In the, in the community, you know, every time I went to another level of school, from elementary to junior high to middle school, uh, I had to walk a longer distance, but the environment, the people were, uh, more, uh, varied. But the block, the neighborhood, the immediate neighborhood was very varied, too. Uh, we had a Jewish delicatessen. Italians owned the liquor store. We had a Chinese restaurant and Chinese laundry and a black restaurant owner. So, it was very — quite varied. The Italians were the largest population in our community. And, um, so, as I said, we — as we got older and went to another school, we got more people coming from farther away, some from what we called the Lower Bronx, and so, you had that mixture. Many were — some were Latin; some were, again, Caribbean; sometimes a few African; as well as, you know, Greek, Italian, Jewish, all of that. So, I grew up along those lines.

But I also had a quest from an early age as to, "Where are our black positive images in the media?" I'm not seeing very much of it in books, in magazines. Now, in newspapers, there are black newspapers. Uh, but in film, uh, you know, we gravitated to what movies there were, which was Amos and Andy or, um, Tarzan where there were some black African people who were running around.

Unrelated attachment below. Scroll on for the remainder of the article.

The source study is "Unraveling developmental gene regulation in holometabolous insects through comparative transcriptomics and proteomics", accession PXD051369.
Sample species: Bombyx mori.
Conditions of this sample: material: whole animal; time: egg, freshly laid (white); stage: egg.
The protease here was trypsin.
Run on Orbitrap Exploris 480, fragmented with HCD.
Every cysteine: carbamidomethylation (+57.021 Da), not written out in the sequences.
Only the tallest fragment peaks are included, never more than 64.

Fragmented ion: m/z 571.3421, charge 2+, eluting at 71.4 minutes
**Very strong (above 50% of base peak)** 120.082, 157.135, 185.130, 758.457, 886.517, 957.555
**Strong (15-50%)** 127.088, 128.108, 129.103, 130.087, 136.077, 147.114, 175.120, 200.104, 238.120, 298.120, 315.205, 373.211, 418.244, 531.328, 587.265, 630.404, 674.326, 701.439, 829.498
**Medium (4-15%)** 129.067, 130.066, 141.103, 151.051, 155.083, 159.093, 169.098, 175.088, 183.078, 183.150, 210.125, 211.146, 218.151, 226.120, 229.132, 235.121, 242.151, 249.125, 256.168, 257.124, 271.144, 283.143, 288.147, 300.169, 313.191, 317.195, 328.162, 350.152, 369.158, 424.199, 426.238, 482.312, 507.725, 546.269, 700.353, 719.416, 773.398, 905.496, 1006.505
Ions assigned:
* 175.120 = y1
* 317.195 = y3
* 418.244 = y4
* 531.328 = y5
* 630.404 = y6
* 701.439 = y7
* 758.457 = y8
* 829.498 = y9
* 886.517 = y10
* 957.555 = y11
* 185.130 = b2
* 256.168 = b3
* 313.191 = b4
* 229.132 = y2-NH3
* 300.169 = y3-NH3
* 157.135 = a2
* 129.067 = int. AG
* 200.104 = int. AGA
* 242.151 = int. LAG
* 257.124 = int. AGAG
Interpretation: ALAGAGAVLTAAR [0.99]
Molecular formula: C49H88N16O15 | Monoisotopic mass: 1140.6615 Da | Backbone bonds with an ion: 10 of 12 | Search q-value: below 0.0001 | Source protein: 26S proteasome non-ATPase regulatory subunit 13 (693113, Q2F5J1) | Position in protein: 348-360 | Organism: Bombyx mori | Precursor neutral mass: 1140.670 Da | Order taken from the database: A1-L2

And I had a great-aunt, who was, uh — she was like a great-great-aunt. My grandmother on my father's side, she called her, "her aunt, Great Aunt Jesse." Great Aunt Jesse was a missionary in Liberia, and she would write letters to my grandparents, my paternal grandparents, telling about her experiences in Liberia, Monrovia, and, um, sent some photographs, but mainly, you know, stories. And so, I said, "Oh," you know, "I have to find out more about this continent that has all black people or a variety of black people, uh, where we came from." And, um, so, that was one of my missions.

Now, I also grew up, uh, in the arts. All of the, uh, children in my mother's family played musical instruments, except for — well, my mother did also, but she studied dance. And my sister and I studied dance from elementary school. And, uh, that, of course, uh, pursuit expands your horizons. And combined with the ideas, uh, from my great-aunt about Africa, I wanted to know more. So, when I was in junior high school, anytime we had a social studies report, I did something on Africa or the Caribbean.